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VOLUME XLVI~NUJPER 1ft WHEELING, W. YA., FRIDAY. SEPTEMBER 10, 1897. PRICE TWO CENTS. H.S5J&S&.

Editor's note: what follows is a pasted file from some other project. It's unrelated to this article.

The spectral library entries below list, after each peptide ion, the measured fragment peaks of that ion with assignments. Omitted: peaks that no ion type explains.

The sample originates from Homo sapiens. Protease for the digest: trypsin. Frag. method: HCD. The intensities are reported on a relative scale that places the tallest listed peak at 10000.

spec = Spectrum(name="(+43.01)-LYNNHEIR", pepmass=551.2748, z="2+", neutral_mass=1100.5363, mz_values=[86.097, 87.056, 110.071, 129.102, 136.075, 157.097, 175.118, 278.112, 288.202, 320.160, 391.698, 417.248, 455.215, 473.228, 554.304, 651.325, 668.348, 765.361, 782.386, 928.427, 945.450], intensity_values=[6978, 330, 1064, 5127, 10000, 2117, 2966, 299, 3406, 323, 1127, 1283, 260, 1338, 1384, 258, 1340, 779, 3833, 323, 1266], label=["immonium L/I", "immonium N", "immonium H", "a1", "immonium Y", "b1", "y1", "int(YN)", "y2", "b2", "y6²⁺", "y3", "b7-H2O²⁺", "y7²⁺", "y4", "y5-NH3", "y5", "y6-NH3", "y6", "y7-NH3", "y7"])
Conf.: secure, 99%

"""it ivas easy. Veteran* of the Society of the Army of West VlrRlolu ACCEPTED WHEELING'S PROFFER Of Hospitality for the Reunion of Eighteen Nlnely-Klglit. Tilt GOVS ANXIOUS TO COME. llrra Atfalii, and vrera Dtllfhttd thai iVIicrlluif Had Ksitndwl su invitation. '1 here uai -Vot u Uliaeutlng Vote at thi MttllUK of 111* Vice I'rcildf nt??A .Heellug of tho Itennlon Committee Is to be Held Next Week-10.000 Visitors will t ome to Wheeling Iti '08-Htory of the Iteanlon, which Cioaed Yeatcrdoy. Special Dispatch to tho Intelligencer. COLUMBUS, O., Sept. 9.?As was prodieted in this morning's Intelligencer, Wheeling Is to have the noxt annual reunion of tho Army of Wesefc Virginia. In a meeting this forenoon of the officers, tho choice was made in favor of Wheeling for 1898. By the time the matter of selection was brought up the opposition had so narrowed as to leave Wheeling practically In possession of the field. f Take It all In all It was largely- a Wheeling and West Virginia day. Governor Atkinson was to-day made an honorary member of tne organization. He to-day, with Governor Bushnell and numerous military men, reviewed the street demonstration. This evening Governors Atkinson and liushnell spoke at the great camp flro of the week. A telegram was received and read at tho evening session rrom ex-uovernor .wacCorkle, who was billed for a speech, but could not attend. The parade, which was one of the most Imposing seen In the Capitol City for years, was not so long, however, as It would have been had the heat not been so Intense. As it was, with the thermometer hovering near the century mark, many of the veterans took the wiser course and refrained from marching. HOW IT WAS WON. Secretary llmlett, of the C hamber of Commerce, Ulvci the Details. We win. And Jackson losei Several weeks ago the Intelligencer suggested that a movement to secure for Wheeling in 1898 the reunion of tho Society of the Army of West Virginia, if promptly and vigorously undertaken, would meet with success. The suggestion was followed up with Interviews with business men and veterans, and the result was the working up of sentiment to the point of calling a meeting of citizens. At this meeting a committee was named to push Wheeling's claims before the Columbus reunion this week. Last night several of the members of the committee, Including Mr. Howard ]Iazlett, Captain C. J. Rawllng, Mr. Joseph C. Brady nnd Mr. Dunlap, the latter of West Alexander, returned from Columbus, Hushed with the splendid victor)' they had achieved before the meeting of the vlce-preslcents of the society yesterday morning, when every vestige of opposition disappeared and by a unanimous vote Wheeling was glv en me iavo reunion. "At the meeting of vice presidents," said Secretary Hazlett, who went as a representative of the chamber of commerce, "our Invitation was laid before the meeting and the motion to accept was passed with a hurrah. Wo were told that the old soldiers are anxious to come to Wheeling again and that they were pleased to receive our invitation. General Powell, in particular, was enthusiastically in favor of Wheeling, nnd his Influence counted for much. We worked hard on Wednesday afternoon and last night. Jackson put In some good lldks, but the boomers from the coal town soon realized the drift was toward Wheeling and that their cause was a hopeless one. They pleasantly acquiesced in the result nnd promise to make 'Wheeling?'9S' a reunion that will go down Into the history of the Society us one of the best of many successful gatherings. 'Joe' Brady made the plea for Wheeling before the vice presidents and It wa?* an eloquent effort that Impressed the veterans. Governor Atkinson and the members of his staff were also untiring In their efforts to bring success to our efforts." "What steps ure now contemplated?" was asked. "Coming over from Columbus this afternoon wo decided to call a meeting of the general committee one day next week, when steps will be taken to start the preliminary work. We are Informed that there will lie 10,000 visitors With us, and we must make elaborate and extensive preparations to entertain them. Wo are thinking of getting an immense tent to use for holding the meetings during the reunion. We have not yet decided where the reunion will be located; possibly It will lift on the state fair grounds." All of the members of the committee Worked hard for the success that crowned their efforts, and It would be hard to pick out one or two men for praise. If ?'ti" should be named, he would be Captain c. .1 Hawllng, whose experience and wisdom in the matter of reunions Kr'-ntly aided tlyj committee, of which he Is the head. BUSINESS SESSION Of llir Army of Writ Virginia?KJrctlon ofOflltiri. COLUMnUfl, flepti i?.-Tho business meeting of th" Army of WchI Virginia to-day appointed a committee, heeded by Gen. I. II. Duval, of Wellsburg, W. Vh? to draft resolutions on the life, character Ami d-ath of Col. Htnrr, of the Ninth \V".u Virginia regiment. The following ollle< r.? were elected: President, W. II Powell, iMIvlllo, Illinois; MffrHury nnd treasurer, P. I'\ Zelse, Mlddleport; assistant secretary, c. J. lloberlH, Wheeling. Among the Vies presidents nr>> Thayer AMvln, Wheeling; I, II. Duval, Wellsburg; Van If. Hukey, Pnrkcrshurg; G. J. Walker, Jackson C, II,, W. Va. To?morrow will end Hie reunion and Dm veterans rtftd their families and filenda will return !<? their homes, tired and happy to meet tigiilh In Iniik nt Wheeling. In lh< parade to-dov the Hlxth and Hovonlh V. H. Infantry, local slate lroo|et and old loldlers appeared, Colonel Poland, of the regular iinny, being chief Marshall _ lllMV'l I hi <, I'l MllllUI* t fMTTHniniGH, Hept, 0. Th' I'rnnsvlvnnla Tube Works Company has g!v n notioo to its employ#* that whim will hi advanced tni per rent, beglnnlnc. with next pay day, Hottlcmbei U0, The lu? trmise will affcol about MOO workmen. OHIO NATIONAL DEMOCRATS Nominate a Slalo Tlokct-Ex-ConffrcMraau OnllitfklU Endorsed fur bcualor. l'rciUleut McKliiUf Thanked. COLUMBUS. Ohio, 8ept. ?.-The state convention of the National Democrats to-day, was not as large as expected,the attendance being limited to probably a half a hundred delegates. The loaders of the party express themselves as well satisfied, however, and attribute the small attendance to the fact that business men generally are less apprehensive of the money question than a year ago. They believe nlso that the party has pursued a wise policy in nominating a state ticket. This was the only question In fact upon which a difference of opinion developed among the delegutes. Notwithstanding the committee appointed Wednesday night decided that it was advisable to nominate a state ticket, the opposition succeed In having a plunk slipped Into the platform declaring it Inexpedient to nominate a state ticket. A lively discussion was precipitated by this coup of the minority and it developed that the question Involved waH wnemer me pony organization could be maintained more effectually by nominating or not nominating: u stato ticket. The majority soemed to think that a state ticket would Hive the party organisation ft prestige which It could not otherwise secure and thla plank of the platform was defeated by u decisive vote. Next to the nomination of a state ticket the most Important action of the convention was In endorsing a candidate for United States Benator. Tho proposition originated with the Franklin county delegates and Hon. Joseph H. Outhwalte, of this city, was unanimously endorsed. The following state ticket was nominated: For governor?Julius Dexter,Cincinnati. Lieutenant governor?Judge A. E. Merrill, Sandusky. Judge of the supreme court?Judge John II. Clarke, Youngstown. Attorney general?Daniel Wilson, Cincinnati. State treasurerSamuel Stevens, Columbus. Slate commissioner of schools?Prof. W. II. Johnson, Granville. For member of state board of public works?Henry; D. Cofllnborry, Cleveland. Tim Platform. Following is the platform: "We, the representatives of the National Democratic party of Ohio,in state convention assembled, reaffirm allegiance to the principles of the party as set forth In tho platform adopted at Indlannpolls In 1896. Criticism and attack of that platform have vindicated its strength and wisdom. "We declare for the maintenance of ?he gold standard for the retirement of tne greenDacn ana ror tne extension or the civil service merit system, whereover possible in the nation and In this state. "We demand retrenchment of expenKos and scope of government that there be left the utmost freedom of Individual effort consistent with safety and peace. "We denounce the recent tariff legislation as encouragement of extravagance and refrlngement of private right, and unfair tax on nil for the benefit of tho people and an arbitrary interference by legislation with the natural laws of trade. "We denounce In the Dlngloy bill the heavy duties on lumber, wool and hid*-.* ns Increasing the cost of clothing and shelter of the people. "We condemn -the proposed annexation of the Hawaiian Islands, as Introducing Into our union a larRe Asiatic nnd tropical population utterly unfltto'd for American citizenship, ns the beginning of a policy of territorial expansion eertaln to entail upon our country large taxation to sustain strong armies nnd navies in uiHinni lanus nnu on distant sens; and as constituting a menaco to peaceful industry by exposing our country to foreign wars. "We disapprove the hostile action of the Republican party of Ohio In Its attack on civil service reform, find we express our thanks to President McKinley for his support and extension of the merit system." SONS OF VETERANS. Sixteenth A mum I F.ttrnmpmmt Opened at ImPaU'ipol In. INDIANAPOLIS, Ind., Sept. 9.?All things at the state house hnd nn intenae military bearing this morning. At the east entrance to the capital a big brass cannon looked down Market street toward Monument Place. The broad, cool corridors Inside of the building were festooned with flags nnd bunting. Under the high dome sat a gattllng nun and caisson nnd small arms were stacked about. Unarmed men nnd women wearing long red.white nnd blue badges cnine to the capital nnd entered tho halls which had been set apart for their accommodation. The occasion of the military display was the meeting of the Sixteenth annual encampment Sons of Veterans United States America. The first session opened In the hnll of representatives at ? o'clock, and was called to order by President J. L. Hake. Five hundred delegates were present. President Hake delivered his annual address after which ChaMes Bookwaltar < Xtended the welcome of the state to the Visitors. The session was occupied by the rending of annual reports and other routine matter. It Is the largest encampment In the history of the organisation. Sixty five delegates, representing the Ladles' Aid Society auxiliary to the Sons of Veterans met In the senate chamber. They were wolcomod by the division commander of Indiana,Miss Anna Sims, and on behalf of the city by Miss Ada Wallace. Miss Kate O. Iteynor, of Toledo, national president, responded to these greetings, nnd after the minutes of the last encampment had been approved the annual reports were filed. Both organizations show nn Increase in memborahlp during tho past yenr. To-nlnht the governor held a reception in honor of the two bodies and to-morrow the parade of two thousand marchcrs will take place. It. Lobenstoln, rjuarlermaslor general, submitted his report at the morning HOSSlon. It showed total cash reeelplM for the year ending Auguiit !!2. 1ND7, $10,f?20, With expenditures of IMGO H2. The decre.u-e In revenue amounted to ft,40H 15,the surplus Is but #r?70 r.7 less than It w in nl the close of tbe preceding nil* ministration* Mtnergencles may arise that will necessitate Increasing the revenues, the report says, and If this onequipment shall fix the quarterly per <m|iii i tax at 4e, It recomtnenda that the emincll In chief ?Mould lie inpoWersd to raise this amount. *Nlratnittt Mtilrl?lr?. INDIANAPOLIS,Kept. 0,-0. W, Ho wo, a traveling sitleitnan, whose home was at Wnshlnglon CViurt House, Olilo, was found dr ul In his room nl the Spencer ' House, In llils city, this nnunlnii Howe -I eninmltteil Hilelde by eiittlnR the arteries in Ills left arm. lie traveled f ?r an agricultural chemical linn, of New?rki N. J. THE KNOWN DEAD , Of the Terrible Head-end Collision on the Santa Fe Railroad AMOUNTS TO TWELVE PERSONS. Three Bodies Taken but Burned Burned Beyond Recognition. .FOURTEEN WERE INJURED. Twi of Whom wort 10 Dadly Woiniled Thai They will l.tkcly Dle-Ilnraau GhouU Delve Into the Hnlna and Plunder the Mall hacks aud Attempt to Loot (lit Pocket* ol the Unfortunate*?One l'hlif, itcpulaod by a Wounded l'aaaengcr, Goes Off CarVttf-Scenea at Ibi Wrack?LU1 of Deaitard Injured. EMPORIA. Kas., Sept. 9.-Twelve known dead, one mlcslng (probably in- 3 clnerated) and fourteen injured, two of whom will likely die, In the record of the terrible head-end collision on the Santa Fe us known to-night. The first lists were mixed because of tha confusion attending the wreck, and some of the names of injured on the list have been transferred to that of the dead. Even to-night it is not known positively that the list given is complete, as it is believed that several were burned to death, and nothing left by which they could bo recognized. The bodies of eleven havo been found in the debris, thre? burned beyond recognition. William Frisbee, of Topekn, engineer of thoeast bound fast mail, who was last night reported as among tho injured, expired to-day, and Michael McQiade and It. A. Doran, postal clerks, were found to have been wrongly placed in the list of Injured. Nothing could be found of the remains of tho Wells Fargo express messenger, J. F. C. Hauer. A handful of charred < bones taken from tho wreck, however, are supposed to be his. Near them was found his watch. E The dead are: Michael McClade, Kansas City, postal clerk. J. F. C. Sauer, Kansas City, Wells Fargo ex- I proes messenger. John Shirley, Topeka, j llroman. R. A. Dornn, Emporia, postal ( clerk. James F. lirenncn, Topeka, engineer. Nate Holllster, Topeka, Are- ( man. C. Van Cleve, brakeman. Ren t Walters, St. Joseph, fireman. Gonzalez fireman. Dan McKearnon, a trump. Wlllam Brlsbee, Topeka, engineer. An unknown tramp. Missing. Harvey Fowler, a farmer of Emporia. The injured: J. M. Bell, Florence, hip bruised. Alexander Ferguson, Kansas City, conductor on No. 1, hips hurt. Claude Holllday, Lawrence, express messenger, both legs broken. D. O. 13tter, Kansas City, express messenger, legs broken, will die. John Dagp.n, of Topeka, face maimed. J. T. Butler, county attorney of Chase county, hip broken; may die. William F. Jones, of Kansas City, leg and arms broken. II. P. Mellek, of Atchison, badly hurt. Phil Schier, express messenger, Kansas City, hips crushed. William Patrlek, Kansas City, leg and arm broken. C. D. Adams. City of Mexico, painfully bruised. Mike Sweeney, of Gainesville, Texas, back hurt. Tt. O. McGee, of Kansas City, postal clerk. E. C. Fletcher, Kansas City, postal clerk. Ilnmnti (jlintiU. Human ghouls delved In the wreckage *i and plundered the mall sacks which 1 strewed the ground. One tried to snatch a diamond from the breast of an Em? porla doctor, weak and nervous, who was creeping slowly out of the debris. < no liaa strengm enougn \cn to mi inc brute a blow In tho face, which made f him turn with a curse and sneak away, all sacks wero dragged Into the cornllt'M and rilled. Tho report at the Kansas City ofllco Is that practlcnlly all of the mall on both of tho wrecked trains were destroyed. One pouch, however, for southern California, on tho westbound train No. 1, Is said to have beon saved. This train, when It arrived, carried a large mall from New York City to California, Colorado, New Mexico and Arizona. No ofllclal report has been received here. William J. Hryan was Interviewed by a reporter us to bis experience In the collision. "I have traveled thousands of miles on railroads," he said, "and never was In a wreck before. 1 did not f<?ci the shock very severely where I was. but from tho way things looked to me I cannot for the life of me see why we were not nil killed. The scene presented was the most terrible 1 have over soon. It hns made an Impression on me that cannot leave mo during my lifetime." "Is It true that you were the first mnn to reac h tho ground from your car and go to the rescue of those who wciv InJured?" he was asked. "Please do not say anything about that," Mr. Hryan replied, with a deprecating gesture. From passengers It was learned that Mr. Ilryan was the first person to rush forward to the assistance of the victims; that he assisted to carry tho first body recovered, and that so long as there was any necessity be was foremost In the wreck. Mr. Hryan, accompanied by lmvid Leahy, a Topektv newspaper man, wero In the smoking conch of the westbound train. They wore discussing the day's events at llurllnRnmc, when they heard a crash, then an explosion, in a moment the lights went out and steam and gns and coal smoke filled the car. Before they oould make move the ear was pushed forward with tremendous force and It seemed to toss In the debrll like a crippled ship In a storm, 12very moment they expiated It to turn over. Tho ear finally stopped, and as It did so began to catch fire from below. Tin two men Jumped out of the same win* dow without their hats or baggage^ which were afterward burned, and < ??. raped practically without a scratch. Mr. , llrynn reached Kmporla about midnight and remained t he hotel unlll morning, when he resumed his Journey, Kiilnllllrt In ii I'rrltflit Wrrrh, MUNCIB, Xnd. Sept, ! A freight train on the Lake Krle & Western railway near Albany wns wrecked this morning on a trestle. IClKht loaded cart wnri' smashed. Charles Manor, of I'oi f? Inud, was killed and John Collins, or tin satno pineo, was fatally Injured. They were Mealing a ride. Ii Is believed there are other men under I he wreckage, tiOllg Tinti* Tilt o?|0.M MACON, (|fl,i Sept. P.?Charles It Held, a printer on the Macon Telegraph, who shot and killed !,. \\\ tlalslend for mm I < Inn Ills wife lit a circus performance In this clt.v, sever,il months ngo, wns found guilty of vtdlintnry nun slaughter by ihe Jury Ihl^m n ninu uml sentenced to till' years In the psnltentlmy , ALLLEGED DIAMOND THIEF In Trial at Klufiwuod, (h.r0ed with Pnrlolttlug a $500 fttml. Jpeelal Dispatch to the Intelligencer. KIN3WOOD, W. Va., Sept. 9-Tho ;rlal of Edward Howard, of New York ?lty, the alleged diamond thief, began n the circuit court here this morning. J. M. Culp, of Washington, traffic manager of the Southern railroad, wan on he stand all da/, and told the story of ;he theft of his $500 stud while a paslenger on the west-bound fast train on :he Baltimore & Ohio last June. The -train was passing through Preson county. Mr. Culp had gone forward 'rom the sleeper to the wush room, in :he smoking car. He laid down his shirt jontainlng the diamond and the train mmediatuly went into a long tunnel. When It emerged from the tunnel he liscovered that his diamond stud was 5one, und he immediately looked' for ihe solitary passenger he hud seen in ;he einoker before the train entered the lunnel. That passenger was Howard, ivho was travelling with a woman aleged to be his wife. Howard had gone back to his wife's car, and denied the iheft, of course, when confronted by Mr. Culp. Howard and his wife wore arrested at Cincinnati and searched, but the mlas,ng stono was not and never has been round. The defense scored a point In having the evidence ruled out about the case of i substitute diamond found in their jaggage. Captain P. M. Taylor, conductor, eubitantlated Mr. Gulp's testimony, as did [)r. Carrie Brandenburg, of No. 223 East fourteenth etreet, New York City, who vas a passenger on the train. A New York detective named Charles rones Is here with evidence to the ef'ect that Mrs. May Howard is a New fork shop-lifter,and has what he claims o be her pioture, taken from one In the ogue's gallery, at New York. The prisoner is represented by W. G. Brown and Henry Clay Hyde, who are naklng a good light to have Howard :leared. VOIERS RECAPTURED. 'ondcnuied Mnrricrer, Sentenced lo lie llangcd, and who Escaped Jail, Caught at Charleston, VV. Va. Special Dispatch to tho Intelligencer. CHARLESTON, W. Va., Sept. 9.-A1>ert Volers tho murderer of John Coch an and Charles Gibson, who was senenced to be hangad August 25, and who tscaped from tho Payette county Jail hree days before tho day set for his cx?cutlon, was captured in this oily tollght at the homo of his brother. j-^ver since nis escape irum ne ii.'J >cen hiding In the woods on the headvatcrs of Campbell's Creek, Kanawha rounty, where he was given food and ihelter by near relatives. Detective Tom Hrannlgan nnd Mayor Dunbar, of Montgomery, have been <>n lis trail, and succeeded yesterday In locating him through the description of >ne of his friends. Late laiH night he vas brought to this city in a buggy, by lis brother, and lodged in the latter's lome. Tho detectives and police got vind of his whereabouts, and secured a search warrant to enter his brother's iou?e. Voters was in the garret, armed vlth two dangerous revolvers, when tho ifllcers entered. When Drannlgan and Nonstable Paxton attempted to bring ilm down he flred a shot through Jlranllgan's hnt rim. Six shots were exchanged, but no one was wounded. Ho lnaliy consented to surrender and was >laced in Jail, where he will remain, iwaitlng the action of the Fayette couny authorities. ONLY SURVIVING DAUGHTER ri inr Aiimor or (lie "inrnpnngiru nannrr" Dip* at Onk'ftiul, .Htft Jpeclal Dispatch to the Intolllgencer. TERRA ALTA, W. Va., ty?pt. 9.?Mrs. Prancls Key Howard died at Oakland his morning, aged 71 years. She was he only surviving daughter of Francis Jcott Key, composer of the "Star Spanned Banner." The lady's home wus in Baltimore, but for forty' years past she has summered at Oakland, where she >wned a pretty cottage. The funeral will occur on Saturday morning from the Episcopal church, ind interment will be made In the Episcopal cemetery. Her husband died and ivas burled at Oakland In 1883. Mrs. Howard wus very prominent in ^astern cities and was greatly beloved l>y all who knew her. Krjcrird All Plan*. HARRISHURG, Sept. 9.-The com. nJssion which ha* in charge the erection )f a new state enpltol at a cost of $550.? )00, camo Into conlllct with Governor Hastings this afternoon, when, against iiIh vigorous protest they rejected all the plant recommended by the board of experts and decided to ask the architects for new once. The governor was ho displeased that ho withdrew from the meotng and declined to further participate In the commission's proceedings. It is expected that he will resign from the commission. Snt loiimlnl hy Prnlrle Flrr<. WHITING, Ind., Sept. 9.?Whiting is Biirrounded on three sldee by prairia [ires to-night which are causing no little ipprehenslon on the part of the citizens residing In the outlying districts. Already considerable property ban been leBtroyed and much more Is threatened. The gravest apprehension In felt at Wilcox and Htlgllti'. Park, both settlements being situated on tho open prairie and with absolutely no flro protection what* ever. The flames lire creeping closely ind tho residents are out In force lighting to save their homes. (Jot Monty, l.efl n lllillrt ROCHESTER, N. Y., Sept. O.-At nhurehvllle, a few miles west of Rochester, last night, Mr. George Smith was shot and fatally wounded by burglars. Mr. Smith, who Is a men of wealth, was overpowered by two masked men. who bound and gagged him, and, by thrcits, compelled him to give them $l,.*WO which wus In I he house, and left him hrlploss to give the nlnrm. Mr. and Mrs. Hmith occupied adjoining rooms. Mrs. Hmith was shot in 111 - ear, the bullet lodging In the back of the head. Wind n *V??t?r? LONDON, Sept. 0? Edward Oakley, who claimed to be n doctor of divinity, of U ro w ft University, was Arraigned on the charge of begging at How street police court to-day.lle win rllschrngMij on a congregational minister iindortnkIng to take care of hltii. Oakley wrote to tho 1.7lilted Htnt? m einhofsy from the poller station, clnlmlnp i ? be .in adopt* i son of Pit ildent MoKlnl< * Tho police say Oakley Is all old off< n letv WITHOUT RESULT. Tile Miners' Convention Takes Another Adjournment WITHOUT TAKING A VOTE Ota the Matter of Aoceptlugor Refecting the Proposition of Operators to Keiimt Work?President Katchfbrd, However, Predicts That a Settlement will be lieached?The Trouble In Weet Virginia lUcelvee Considerable Attention?Convent leu will Probably Close To-day, COLUMBUS* O., Sept. 9.?The mlnew* convention remained 1n executive session until late this afternoon, adjourning? until to-raorrow morning without having taken a voto on the proposed settlement. d^oNa.) Tfntnhfml anl>^ tr\ nn Atutnoln ted Tress representative to-night: "You may predict with every degree of certainty that a settlement will be reached and that the action of the national board Jn recommending a settlement will be endorsed. The delegates are beginning to see that the best thing they can do is to accept the proposition of the operators and return to work at the price offered. While the convention should have finished its business to-day, it was impossible to do ho. Nearly every delegate desired to say something regarding conditions in his own locality and the convention had to permit them to have their say. When they have finished the convention can get to work." The arguments that have been presented by the officials and members of the executive board In favor of a settlement have had great weight with the delegates who have come to the convention uninstructed and even some of those who camo with Instructions have gone so far as to communicate with their constituents asking to be relieved of Instructions that they may be free to vote as they deem best. Should This drift of sentiment continue until a vote la taken the proposition for a settlement will undoubtedly be accepted. The question ns to whether a settlement on the lines proposed can bo made general appears to be thestumbllng block at this time. If the delegatrs from Illinois, Indiana, West Virginia and portions of Ohio, were assured that the settlement wcfuld be beneficial to them as well as to the miners of the Pittsburgh nisiricc, iney wuum m>i hesitate to form a settlement. The Illinois miners have not changed their position and positively decline to accept the terms of settlement proposed by the national board. The officials have partially met the argument of the Illinois miners by saying that If the Illinois delegates will agree to a settlement so that the miners of other stores can resume work the Illinois operators will be forced to pay the price by their competitors In other states. Should Illinois affree to this arrangement. Indiana and West Virginia will fall Into line without hesitation. The committee on resolutions Is about, equally divided on the question of a settlement and will probably present two reports to the convention to-morrow. There were some fiery speeches Jn the executive session of the convention by delegates from Ohio, Illinois and "West Virginia. Secretary T. L. Lewis, of the Ohio miners, said that no matter what action the convention took It would not settle the strike, and Organizer Ray, who has been at work In Wert Virginia, charges that the conditions In that state were due largely to it being overrun by non-union miners from Ohio and tlv> Pittsburgh district. He said If these two districts had been organized properly there would have been no trou Die in oniJKinK nil" w esi Virginia millers Into lino. A proposition to admit additional delegates from Pennsylvania, caused a stormy discussion. The Illinois delegates objected on the ground that If ono state was allowed this privilege, It should be accorded to all. The matter was of material Importance ns to admit new delegates might change the vote and the opposition was so strong that the motion to admit the additional Pennsylvania delegates was voted down. An effort will be made by the officers to bring the convention to a closo tomorrow, provided the prospects of a favorable vote on the proposition for & settlement are ripe. MINERS EVICTEP At Plnm Crrrk nntl ('Inrk'ivlllr, lint the Fnriiltnre <'nrrlctl line It. PITTSBURGH, Sept. 9.?The work of evicting the striking miners at Plum Creek and Clarksvllle was begun to-day. At 8 o'clock this morning sixteen deputies evicted James McCabe and his family from one of the company's houses at Plum Creek. Little resistance was otfered. After tho deputies were gone the women forced an entrance to the house again and carried tho furniture back. Desperate resistance will be offered in case o second attempt Is made to evict the family. Three hours later sixteen deputies arrived at Clarksvllle and evicted John Puke and his family. They are Polish people but have many friends at Clarksvllle. The same tactics were resorted to there after the deputies had completed their work. The furniture was carried Into the house again. Puke and his family and several friends have Installed themselves there prepared to make trouble for the deputies if they again attempt to evict them. ICIfftii Th??it?ntiil mi a rifrlke* IIAZBLTON, Pa.. Sept. D.-The striking miners continued marching to-day. They marched to Beaver Meadow colliery, and before til e.v had been dispersed by the deputies they drove all tho employes from the mines. There are more miners Idle to-day than since the strike began, it Is said that nearly 8,000 are ioi strike, Manager Lawall failed to meet the wen td-d&y and matters are now more complicated than ever. NO REST fOK HIM. I'rrflilflit McKlnley llnlila Another lifer |ifl??i? nl MnnirriiH. SOMHUflBT, Pa. BepjL 0.?President McKlnley gave up last night to a publie reception and hoped to be permitted to rest the remainder of bis visit, but It seems them is no rest for him. The crowd nt the nr. pllon hint night numbered nearly 11,000 people, and to-night aw many people gathered In front of the Kndsley residence, while the Hallsburji band serenaded the presidential party. President McKlnley appeared on the porch and In a the minute speech thank ei| the bond and the crowd for the seivnude and tinn Introduced (lovernor Lloyd liowndes, or Maryland, who rlveil hero this evening to spend ihe night as tlf gtiesl of Miner McKlnley, and the governor spoke In a happy vein fot i it tnlnuj In rent oni to . Ul from the crowd. Pi'Hdent and Mrs. Mc? Klnb y appeared on the porch and weir loudly cheered* EXPERT TESTIMONY Now Knlcri u ? Factor lu th? Trial of Lnclftrt-Taik of lh? ProMcultou ( Pror? Chkraclir of XtlKr Ttkiu Vrem lit* V?l. CHICAGO, Sept. S.?Both the morntnt and afternoon sessions of the court In the trial of Adolph Luetgert were consumed in the taking: of expert testimony. Through chemical analysis the state must establish not only the possibility of a human body being dissolved by the action of caustlo potash heated to the boiling point, but also the fact that the bits of bone, hair, and flesh and the scrapings of pinkish-brown material from the Interior of the vat In the sausage factory are portions of a human being. If they can demonstrate these two propositions beyond a reasonable doubt, one of the most Important portions of their case will have been accomplished. Hy circumstantial evidence they have endeavored to prove thai Luetgert was anxious to rid himself of his wife and thut ho emloed his wife te his factory on the evening of May 1. By expert testimony they expect to prove that MrH. Luetgert's remains are now* represented by the bits of bone, flesh and hair. Two expert witnesses have been called, Dr. Charles Gibson and Prof. Mark Delafontalne. Dr. Gibson, whose direct examination was begun Wednesday, offered further testimony for the state and was turned over to the defense for crosa-examlnatlon. Prof. Delafontatne was examined by Assistant State's Attorney McEwen, the direct examination occupying the remaining time of the session and the entire afternoon session. The prosecution could not draw from Prof. Delafontalne the assertion that the bits of llesh wore human flesh. They might ho human, but they might also be the flesh of an animal. The bones he was sure were human bones, but regarding the flesh ho was very guarded and careful In his statements. He will tomorrow morning be turned over to the defense for cross-examination. At no time during the day did the defendant display emotion, not even when the big dry goods box with Its grewsome contents of flesh and bone was placed a' few feet from him near the Jury. He handled the gunnysocka and Inspected with curious glance the hits of flesh and bone which were passed gingerly from attorney to attorney, but at no time did his hand tremble or the look of ordinary interest give way to pallor or an averted glance. Innocent or guilty, the verdict of all is that Luetgert is possessed of more nerve than any other man who has ever been tried for murder within the precincts of the criminal court building. The attorneys for the defense continue In their confident attitude and assert that when their prisoner is acquitted and they declare that when he is free, a number of damage suits are to be commenced. They Intend that those .vho have "manufactured evidence," as they put It, shall sufTer for tho wrong which they eay has been done their client. FEVER SITUATION. In lttlaalaalppl?Moat of Cacai at Ocean Sprliiffa Pronounced "D?mnn"-f,?vr f nara of Yrllow ?Tiick on Hand. "WASHINGTON, Sept 9.?Dr. John Gulteras, the yellow fever expert, telegraphed to Surgeon General Wyman today as follows from Ocean Springs, Miss.: "Of the three suspicious eases reported by mo yesterday, ono confirms yellow fever by autopsy; another by subseJ quent course; the third case Is not yellow fever. To-day I havo diagnosed anothor case of yellow fever. Wo havs then two cases In a sick list of forty. There havo been here a few cases of yellow fever In tho midst of a widespread epidemic of dengue." Assistant surgeon iNorman, ai new Orleans. telegraphed as follows: "By courtesy of President Olllphant, I send the following announcement to bo published to-morrow: "To the President nnd members of tho board of health of Louisiana:? "GENTLEMENWe, the physicians whohave been requested to exnmlne into the nature of (he cases of fever on Bt. Clautlo street, would respectfully report that In their collective aspects they should be regarded as suspicious snd should be taken chargo of by the board of health." Signed Drs. Loraounlere, Courarte, Pettlt nnd Pnrhnm. T)r. Gutter as has boon Invited to visit New Orleans. The detention, enmp equipment shipped from Wnynesvllle. Ga.. has arrived in the vicinity of Ocean Springs and Surgeon Murray has been Instructed by Dr. Wyman to seleot a site. Its location hns not yet boon definitely determined, tho surgeon general having under consideration a place recommended by Dr. Murray. Passed Assistant Surgeon White left hero to-night to take charge of the enmp. Dr. Wyman hns taken measures to strengthen the border lino inspection service already innugurnted by ths stiit. ? of Alabama and Louisiana and prevent the spread of the disease. Passed Assistant Surgeon Qionnan hait been ordered to Grand Boy, whore the Loulsvlllo d?Na?hvlllo crosses Into Alabnmn to assist the officer already designated by that state. An official probably will soon bo sent to the point where the same railroad crosses the Mlsslss!p> pi-Louisiana Ptato line. Measures have nlso been taken by the surgeon general to ascertain the oosrectnoss of the reports that yellow fefer has developed at cither points In Mississippi, notably at Perklnton nnd nt Sornnton, where Dr. Sullivan In said to have reported two suspicious cases to the president of the Louisiana state board of health. Surgeon Carter will go to the latter place nnd Surgeon Murrny is expected to foN low him, leaving Dr. Wasdln temporarily In chargo nt Ocean Springs. Tf the reports of the existence of fever nt those places are found correct, stringent measures will promptly be adopted to prevent Its spread. Slovfrnrnti PLYMOT'TTT?Columbia, from New York for Hamburg. LONDON Mobile, from New York. LIVERPOOL?Khynland, Philadelphia. HAMIU'nn?PruMlft, New York. NEW Y011K?Workondam, from ftottcrdnm. rumnnouna ? Arrived ?Columbia, New York. NEW VoUK ? Arrived ? Werkendnm, Hollordam, Wentlier Cflrrmil ftir T?-ilwr. Tor Western Pennsylvania, generally full'; QODtlnurd IiIkIi temperature; light to fr."'h southerly winds. ror West Virginia nnd Ohio, snnerally falri probably eoolot4 Friday night; light lo fresh soul hot ly winds. I .??? ? I 'I rut print tire. The temperature yesterday as observed by r. Hohiiepf. druggist, corner Fourteenth nnd Market utreots. wai ns (ollowu 7 a. in rr? | Jl p. |.i !? a. 71 7 it. in 17 12 in I Wrnthi'i'-Clesr,